But ultimately doomed to be trivialized by a publishing industry that is very intent on maintaining its own profitability...
Authors, for one, can't get wide distribution without signing various rights away to publishers. When they become well known, they have more negotiating room, but that doesn't happen to all authors, and it's never enough to seriously negotiate.
I just spent a couple of hours in a local bookstore, and I noticed something. Unless I'm shopping for technical books, there just aren't that many books that I want to read anymore. I tend to stick to a few limited genres, and maybe that's part of my problem, but even in those genres authors are puking up whatever crap they can as fast as they can, to enjoy their moment in the sun and make as much money as possible before being relegated to obscurity.
It seems that every book is a trilogy, or worse, because every author is telling an "epic" story; that every collection of short stories has one or two that have "never before been published", but the rest I already have multiple copies of, so they're not worth paying for; and that all the good ideas are just gone. I almost bought a copy of "The Truth Machine", but I dismissed it an attempt at prophecy, and the basic premise of the truth machine was so ludicrous that I just couldn't suspend disbelief long enough to get through a few pages: someone discovers an infallible lie detector.
I could not find one book I was willing to pay for. Part of the problem is that book prices have never been higher. I spent $7.99 on "Bolos: Cold Steel" and felt like I'd been robbed. I buy those books because I prefer short stories for their varied viewpoints. "Cold Steel" had two stories in it, and neither was very good (it also has a picture of what looks like a dead Osama bin Laden on the cover, which is interesting).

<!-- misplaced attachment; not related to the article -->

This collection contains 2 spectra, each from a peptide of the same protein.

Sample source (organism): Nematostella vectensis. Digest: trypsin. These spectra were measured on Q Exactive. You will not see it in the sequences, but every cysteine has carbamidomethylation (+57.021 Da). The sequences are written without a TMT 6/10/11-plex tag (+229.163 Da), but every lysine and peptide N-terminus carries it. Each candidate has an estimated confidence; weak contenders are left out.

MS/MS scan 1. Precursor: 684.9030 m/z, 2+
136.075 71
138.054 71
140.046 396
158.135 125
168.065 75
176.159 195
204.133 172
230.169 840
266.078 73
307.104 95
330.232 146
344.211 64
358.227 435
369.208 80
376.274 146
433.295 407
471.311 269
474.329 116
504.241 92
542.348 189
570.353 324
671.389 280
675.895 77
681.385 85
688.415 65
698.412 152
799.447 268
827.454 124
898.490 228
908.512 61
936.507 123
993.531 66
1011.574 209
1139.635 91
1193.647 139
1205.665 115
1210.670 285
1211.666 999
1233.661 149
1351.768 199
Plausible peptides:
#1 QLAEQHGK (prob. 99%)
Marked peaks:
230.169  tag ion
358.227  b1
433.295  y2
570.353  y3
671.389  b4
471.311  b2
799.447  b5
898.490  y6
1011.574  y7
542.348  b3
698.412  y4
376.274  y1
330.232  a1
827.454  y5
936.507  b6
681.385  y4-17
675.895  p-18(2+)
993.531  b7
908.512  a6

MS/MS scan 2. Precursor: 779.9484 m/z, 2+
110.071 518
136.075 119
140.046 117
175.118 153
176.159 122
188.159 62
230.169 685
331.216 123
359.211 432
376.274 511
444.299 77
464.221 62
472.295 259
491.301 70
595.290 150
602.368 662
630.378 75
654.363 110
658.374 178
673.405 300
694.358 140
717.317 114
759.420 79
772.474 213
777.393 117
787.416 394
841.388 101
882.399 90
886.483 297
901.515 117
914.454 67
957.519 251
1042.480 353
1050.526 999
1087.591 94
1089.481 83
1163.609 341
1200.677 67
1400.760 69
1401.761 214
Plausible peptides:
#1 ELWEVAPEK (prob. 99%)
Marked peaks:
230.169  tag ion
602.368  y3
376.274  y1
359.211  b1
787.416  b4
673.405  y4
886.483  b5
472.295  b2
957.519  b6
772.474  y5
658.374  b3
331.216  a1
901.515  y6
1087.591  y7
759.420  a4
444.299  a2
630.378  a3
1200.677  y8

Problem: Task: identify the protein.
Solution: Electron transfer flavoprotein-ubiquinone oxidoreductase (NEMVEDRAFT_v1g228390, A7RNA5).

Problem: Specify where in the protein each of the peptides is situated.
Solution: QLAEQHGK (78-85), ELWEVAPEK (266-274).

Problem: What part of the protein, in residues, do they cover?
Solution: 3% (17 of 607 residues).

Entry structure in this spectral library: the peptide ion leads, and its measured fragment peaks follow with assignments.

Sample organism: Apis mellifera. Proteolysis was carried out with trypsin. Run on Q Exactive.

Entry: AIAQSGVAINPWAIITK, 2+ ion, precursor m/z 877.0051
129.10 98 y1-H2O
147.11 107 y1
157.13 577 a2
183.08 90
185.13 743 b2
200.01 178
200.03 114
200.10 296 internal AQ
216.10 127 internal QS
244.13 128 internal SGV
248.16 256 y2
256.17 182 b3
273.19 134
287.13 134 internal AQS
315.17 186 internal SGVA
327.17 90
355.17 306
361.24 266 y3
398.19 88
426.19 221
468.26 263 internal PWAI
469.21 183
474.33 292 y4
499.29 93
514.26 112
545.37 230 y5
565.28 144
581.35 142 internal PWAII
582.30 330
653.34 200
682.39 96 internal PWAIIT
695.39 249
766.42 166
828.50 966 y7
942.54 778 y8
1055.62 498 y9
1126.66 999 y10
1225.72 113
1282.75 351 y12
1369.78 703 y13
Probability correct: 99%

Ever seen this?
We're only a short step away from books-on-demand, but publishers won't take that step. The current run of crap in the book store is there to fill the shelves. Like music publishing, content on demand is what people want, but it's not going to happen.
You're probably asking what this has to do with copyright, and that's a good question. Why has Congress extended patent terms for older drugs that were about to expire, or why did Congress recently push the extension of copyright? Profitability. The industries involved have convinced our elected representatives that they cannot maintain profitability without special legislative protection. That's clearly ludicrous, yet it is.
Why are there book trilogies (or worse)? Because it's easier to manage a single successful story from a single author than many stories, some of which will not be successful, from many authors. The good ones provide a means for bringing all the crap to market. Essentially, readers are paying for the latest installment in the serial. The stories never end, just look at the "Shannara" stories, or "The Wheel of Time". It's the holy grail of book publishing.
How does your idea provide publishers with assurances of profitability? It doesn't. As I said, I think it's an interesting idea, but limited in its appeal to scholarly articles or documentation. I can't see it being applied to fiction or most non-fiction.
No publisher would touch it over the long term because it limits their control of the work, and their profitability. And who has the money to publish their own book with wide enough dissemination to be profitable, as in, to be a career re: authors? Not many people.
Still, it's interesting, so I voted +1 SP. Maybe someone who knows more than I do about book publishing will have something to say.
I am a disruptive technology.